Its not something they see everyday, and considering that high volume Muslim immigration into Canada is only a somewhat recent phenomenon (10-15 years), you can expect some level of culture shock to be in place among Canadians before they eventually accept sightings like this as a norm into their daily lives. It should be stated that culture shock to the choice of clothing isn't limited to the Muslim community alone, I've heard similar stories when it comes to Sikh men and their Turbans, Hindu women, and even Africans.
But as history as shown, whether it be Chinese, Italian or Eastern European immigrants, Canadian society eventually evolves and accepts the differences among its ethnic groups. But not without going through a period of awkwardness and culture shock at first. So this experience, while I wouldn't call it "normal", is not uncommon within the context.
Syed's second scenario is even less convincing of a signal of "Islamophobia".
While I was in the electronics aisle, the same couple walked by. Another shopper who was walking by with her son in the opposite direction quickly grabbed her son's arm and pulled him closer to her. That was odd, I thought, but this must be a protective mother who always keeps an eye on her son.
One has to wonder just how clueless Mr. Syed is of behavior of ordinary parents. A parent who grabs their child's arm and pulling the kid close to them while a stranger is walking in the opposite direction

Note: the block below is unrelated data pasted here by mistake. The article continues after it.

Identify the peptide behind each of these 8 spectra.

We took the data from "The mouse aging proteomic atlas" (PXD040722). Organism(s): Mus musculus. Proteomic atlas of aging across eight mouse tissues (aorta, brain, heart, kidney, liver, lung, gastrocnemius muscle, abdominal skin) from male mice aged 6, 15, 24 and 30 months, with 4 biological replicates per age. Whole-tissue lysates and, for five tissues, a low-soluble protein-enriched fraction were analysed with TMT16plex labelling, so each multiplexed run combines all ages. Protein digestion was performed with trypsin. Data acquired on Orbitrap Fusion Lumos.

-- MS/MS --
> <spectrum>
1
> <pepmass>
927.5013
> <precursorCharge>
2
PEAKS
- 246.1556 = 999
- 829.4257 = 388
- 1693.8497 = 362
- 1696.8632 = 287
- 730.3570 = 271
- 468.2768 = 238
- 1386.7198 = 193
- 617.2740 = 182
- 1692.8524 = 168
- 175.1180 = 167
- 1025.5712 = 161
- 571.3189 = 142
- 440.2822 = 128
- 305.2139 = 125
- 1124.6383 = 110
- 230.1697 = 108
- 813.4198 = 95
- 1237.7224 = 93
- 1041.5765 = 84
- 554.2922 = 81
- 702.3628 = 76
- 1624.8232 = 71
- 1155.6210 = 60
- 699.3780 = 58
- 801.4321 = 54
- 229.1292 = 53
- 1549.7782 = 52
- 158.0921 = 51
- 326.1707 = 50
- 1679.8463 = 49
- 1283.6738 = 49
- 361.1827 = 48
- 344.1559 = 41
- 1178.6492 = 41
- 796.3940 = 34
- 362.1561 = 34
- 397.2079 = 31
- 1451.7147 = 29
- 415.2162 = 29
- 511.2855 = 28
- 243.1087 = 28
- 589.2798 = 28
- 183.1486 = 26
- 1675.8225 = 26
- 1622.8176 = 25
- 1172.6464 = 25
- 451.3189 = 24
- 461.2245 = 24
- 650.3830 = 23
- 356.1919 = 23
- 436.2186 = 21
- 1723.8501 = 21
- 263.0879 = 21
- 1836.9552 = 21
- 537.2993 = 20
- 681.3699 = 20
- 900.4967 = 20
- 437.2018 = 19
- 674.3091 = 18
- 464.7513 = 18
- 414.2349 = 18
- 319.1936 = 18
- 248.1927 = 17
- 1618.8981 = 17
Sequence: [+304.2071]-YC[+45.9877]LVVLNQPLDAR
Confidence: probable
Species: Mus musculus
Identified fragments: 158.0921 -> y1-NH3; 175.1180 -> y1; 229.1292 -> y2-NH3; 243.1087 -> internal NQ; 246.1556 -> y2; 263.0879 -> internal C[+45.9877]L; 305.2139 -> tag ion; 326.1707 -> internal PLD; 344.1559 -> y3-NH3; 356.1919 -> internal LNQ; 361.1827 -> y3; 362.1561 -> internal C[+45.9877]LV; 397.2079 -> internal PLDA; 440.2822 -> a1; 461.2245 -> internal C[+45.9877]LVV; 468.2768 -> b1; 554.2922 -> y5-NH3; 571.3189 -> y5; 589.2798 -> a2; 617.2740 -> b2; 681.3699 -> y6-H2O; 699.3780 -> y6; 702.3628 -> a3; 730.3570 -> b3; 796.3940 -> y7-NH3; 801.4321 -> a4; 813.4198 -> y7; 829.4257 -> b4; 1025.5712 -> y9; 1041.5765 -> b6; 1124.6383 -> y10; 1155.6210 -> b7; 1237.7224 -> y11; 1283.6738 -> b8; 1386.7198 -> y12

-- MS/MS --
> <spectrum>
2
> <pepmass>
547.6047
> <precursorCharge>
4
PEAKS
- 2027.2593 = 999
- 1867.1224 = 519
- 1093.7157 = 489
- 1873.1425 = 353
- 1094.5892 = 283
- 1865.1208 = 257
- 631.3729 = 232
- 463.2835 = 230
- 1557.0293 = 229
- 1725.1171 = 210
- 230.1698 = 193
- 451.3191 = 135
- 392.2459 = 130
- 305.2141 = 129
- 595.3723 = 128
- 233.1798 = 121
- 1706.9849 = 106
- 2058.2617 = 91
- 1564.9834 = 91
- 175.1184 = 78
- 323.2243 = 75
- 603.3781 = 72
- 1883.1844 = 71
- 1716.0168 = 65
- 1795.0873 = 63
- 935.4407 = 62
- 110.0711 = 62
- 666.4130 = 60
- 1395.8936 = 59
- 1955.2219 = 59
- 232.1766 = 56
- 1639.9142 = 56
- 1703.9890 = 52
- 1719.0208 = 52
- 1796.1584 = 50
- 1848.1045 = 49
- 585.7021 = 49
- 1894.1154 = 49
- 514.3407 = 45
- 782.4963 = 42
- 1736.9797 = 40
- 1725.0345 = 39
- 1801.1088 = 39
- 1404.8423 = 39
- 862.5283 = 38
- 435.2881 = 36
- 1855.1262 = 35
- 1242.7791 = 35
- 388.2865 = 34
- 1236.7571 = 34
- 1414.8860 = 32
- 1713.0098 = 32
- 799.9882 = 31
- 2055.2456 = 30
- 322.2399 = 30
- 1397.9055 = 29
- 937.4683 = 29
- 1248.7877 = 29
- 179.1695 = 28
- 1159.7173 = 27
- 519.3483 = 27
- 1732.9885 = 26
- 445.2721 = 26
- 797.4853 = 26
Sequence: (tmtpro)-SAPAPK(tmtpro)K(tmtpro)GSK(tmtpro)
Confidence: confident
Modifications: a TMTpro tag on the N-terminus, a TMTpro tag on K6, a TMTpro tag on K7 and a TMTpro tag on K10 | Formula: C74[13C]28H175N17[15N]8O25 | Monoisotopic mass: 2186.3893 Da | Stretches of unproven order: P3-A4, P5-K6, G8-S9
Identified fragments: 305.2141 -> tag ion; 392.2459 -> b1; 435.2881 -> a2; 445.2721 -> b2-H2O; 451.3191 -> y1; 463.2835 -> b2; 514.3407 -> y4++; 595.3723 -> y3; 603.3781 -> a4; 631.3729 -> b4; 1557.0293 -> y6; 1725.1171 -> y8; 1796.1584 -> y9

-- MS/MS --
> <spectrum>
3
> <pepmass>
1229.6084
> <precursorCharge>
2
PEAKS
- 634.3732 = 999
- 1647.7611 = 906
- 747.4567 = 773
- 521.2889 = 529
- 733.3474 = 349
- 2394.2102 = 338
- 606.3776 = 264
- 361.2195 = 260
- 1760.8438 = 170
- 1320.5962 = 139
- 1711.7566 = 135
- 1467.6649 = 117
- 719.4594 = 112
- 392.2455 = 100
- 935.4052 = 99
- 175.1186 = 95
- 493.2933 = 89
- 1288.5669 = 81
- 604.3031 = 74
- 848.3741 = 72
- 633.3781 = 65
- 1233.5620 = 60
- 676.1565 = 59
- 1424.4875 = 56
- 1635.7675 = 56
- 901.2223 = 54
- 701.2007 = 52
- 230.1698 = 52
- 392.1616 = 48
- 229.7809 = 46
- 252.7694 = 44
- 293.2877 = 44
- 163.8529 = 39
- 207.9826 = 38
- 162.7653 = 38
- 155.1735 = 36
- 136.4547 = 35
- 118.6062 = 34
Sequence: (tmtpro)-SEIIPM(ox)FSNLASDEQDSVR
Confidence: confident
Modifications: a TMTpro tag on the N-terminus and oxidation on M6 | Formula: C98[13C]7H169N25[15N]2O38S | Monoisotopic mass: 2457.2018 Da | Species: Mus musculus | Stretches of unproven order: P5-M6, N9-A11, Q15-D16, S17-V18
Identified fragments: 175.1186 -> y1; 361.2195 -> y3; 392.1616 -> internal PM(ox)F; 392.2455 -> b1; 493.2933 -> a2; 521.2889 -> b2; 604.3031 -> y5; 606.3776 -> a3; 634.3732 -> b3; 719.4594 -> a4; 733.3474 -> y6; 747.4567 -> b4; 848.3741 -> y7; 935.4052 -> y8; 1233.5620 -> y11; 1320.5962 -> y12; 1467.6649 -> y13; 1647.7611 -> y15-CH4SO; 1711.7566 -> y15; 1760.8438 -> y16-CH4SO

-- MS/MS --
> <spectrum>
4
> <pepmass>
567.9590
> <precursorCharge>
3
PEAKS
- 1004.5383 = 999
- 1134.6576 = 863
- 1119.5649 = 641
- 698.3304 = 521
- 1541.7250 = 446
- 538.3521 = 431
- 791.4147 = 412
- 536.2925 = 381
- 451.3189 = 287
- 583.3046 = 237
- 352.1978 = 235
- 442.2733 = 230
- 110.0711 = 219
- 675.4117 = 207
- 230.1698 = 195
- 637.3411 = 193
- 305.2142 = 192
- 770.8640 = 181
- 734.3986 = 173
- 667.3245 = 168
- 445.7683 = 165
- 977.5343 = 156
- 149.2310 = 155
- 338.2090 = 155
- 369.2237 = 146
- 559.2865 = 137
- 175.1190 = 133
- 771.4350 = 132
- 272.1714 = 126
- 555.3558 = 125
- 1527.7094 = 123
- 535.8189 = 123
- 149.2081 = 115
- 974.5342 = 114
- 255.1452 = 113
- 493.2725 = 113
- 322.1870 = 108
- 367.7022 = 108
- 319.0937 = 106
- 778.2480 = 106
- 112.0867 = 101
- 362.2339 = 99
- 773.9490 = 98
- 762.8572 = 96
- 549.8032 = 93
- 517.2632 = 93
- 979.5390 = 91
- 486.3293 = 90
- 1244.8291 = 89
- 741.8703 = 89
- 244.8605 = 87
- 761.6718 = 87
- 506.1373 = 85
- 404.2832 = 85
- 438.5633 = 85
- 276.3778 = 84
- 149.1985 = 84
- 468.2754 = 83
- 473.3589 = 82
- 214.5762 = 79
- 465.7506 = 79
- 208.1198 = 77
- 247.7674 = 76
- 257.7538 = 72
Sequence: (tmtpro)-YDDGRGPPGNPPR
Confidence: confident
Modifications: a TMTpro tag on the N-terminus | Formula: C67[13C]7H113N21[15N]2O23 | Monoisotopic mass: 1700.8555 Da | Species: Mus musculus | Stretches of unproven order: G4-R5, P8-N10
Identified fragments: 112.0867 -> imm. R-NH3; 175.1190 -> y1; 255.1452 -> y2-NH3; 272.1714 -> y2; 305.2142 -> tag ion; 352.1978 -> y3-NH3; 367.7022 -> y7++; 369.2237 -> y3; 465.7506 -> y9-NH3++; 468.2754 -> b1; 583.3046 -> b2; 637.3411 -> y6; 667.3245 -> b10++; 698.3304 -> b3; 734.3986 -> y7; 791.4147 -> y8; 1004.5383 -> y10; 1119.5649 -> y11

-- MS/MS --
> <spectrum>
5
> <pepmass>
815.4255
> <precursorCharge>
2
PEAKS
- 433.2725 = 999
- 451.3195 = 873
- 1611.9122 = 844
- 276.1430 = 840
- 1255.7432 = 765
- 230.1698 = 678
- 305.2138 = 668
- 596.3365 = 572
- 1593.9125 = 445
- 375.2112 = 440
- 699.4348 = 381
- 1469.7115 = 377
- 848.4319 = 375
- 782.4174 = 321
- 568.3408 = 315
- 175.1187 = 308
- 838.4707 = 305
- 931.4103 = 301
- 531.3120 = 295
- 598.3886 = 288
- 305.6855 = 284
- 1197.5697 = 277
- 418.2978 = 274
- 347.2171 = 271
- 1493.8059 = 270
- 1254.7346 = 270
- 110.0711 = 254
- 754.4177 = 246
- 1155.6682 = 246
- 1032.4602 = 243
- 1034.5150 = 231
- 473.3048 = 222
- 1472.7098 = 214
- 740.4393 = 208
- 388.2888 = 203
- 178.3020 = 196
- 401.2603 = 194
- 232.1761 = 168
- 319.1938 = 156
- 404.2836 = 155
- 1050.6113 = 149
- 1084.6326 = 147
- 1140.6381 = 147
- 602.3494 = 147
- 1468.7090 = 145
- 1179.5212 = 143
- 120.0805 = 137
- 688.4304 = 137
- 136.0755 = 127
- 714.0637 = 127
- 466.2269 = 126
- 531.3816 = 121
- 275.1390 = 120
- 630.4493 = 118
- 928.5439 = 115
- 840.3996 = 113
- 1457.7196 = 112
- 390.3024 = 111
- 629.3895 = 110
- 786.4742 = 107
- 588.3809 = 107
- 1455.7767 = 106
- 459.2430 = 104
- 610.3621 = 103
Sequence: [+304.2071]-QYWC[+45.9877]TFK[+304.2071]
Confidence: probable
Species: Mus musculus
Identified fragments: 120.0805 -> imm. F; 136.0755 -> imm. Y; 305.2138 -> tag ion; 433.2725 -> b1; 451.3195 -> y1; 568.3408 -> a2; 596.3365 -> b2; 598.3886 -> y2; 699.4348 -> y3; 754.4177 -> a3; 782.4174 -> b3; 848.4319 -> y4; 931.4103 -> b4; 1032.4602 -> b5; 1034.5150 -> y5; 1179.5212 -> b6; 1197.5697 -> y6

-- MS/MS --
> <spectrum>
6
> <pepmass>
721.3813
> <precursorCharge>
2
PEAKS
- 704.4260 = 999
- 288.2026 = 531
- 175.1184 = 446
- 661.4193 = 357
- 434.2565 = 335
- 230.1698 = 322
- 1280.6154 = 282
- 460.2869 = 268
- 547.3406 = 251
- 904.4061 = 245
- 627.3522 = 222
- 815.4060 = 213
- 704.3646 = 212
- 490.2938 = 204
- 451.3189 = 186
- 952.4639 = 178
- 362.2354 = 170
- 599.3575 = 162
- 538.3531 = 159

is almost a reflex motion to all parents. Whether this happens in a department store, a shopping mall, the street, the park, a restaurant, anywhere. Parents are always protective of their kids (especially the young ones) in all public spaces, and it doesn't matter if the stranger walking on the opposite side is Muslim, Jewish or Buddhist. To use Syed's strange reasoning of the observation, if a old lady who pulls her purse closer to her chest whenever she gets passed an Anglo-Saxon teenager (which occurs almost every second in day light), the old lady has some reservation about the Caucasian race!
Now this is not to say that there isn't a "negative vibe" surrounding Muslims in Canada, I believe a certain tension between the Muslim Community and the rest of Canada does exist. But Syed's two examples are noting but paranoid and in a way, delusional.
And from there, Syed completely misses the point on why such a "negative vibe" exists in the first place.
The recent global uproar (albeit disproportionate) with respect to the Danish cartoons, the ongoing fiasco in Iraq and the "global war on terror" have many Canadians taking a jaundiced view of Islam and Muslims. The common thread in each of these global events is the lack of understanding of Islam and Muslims.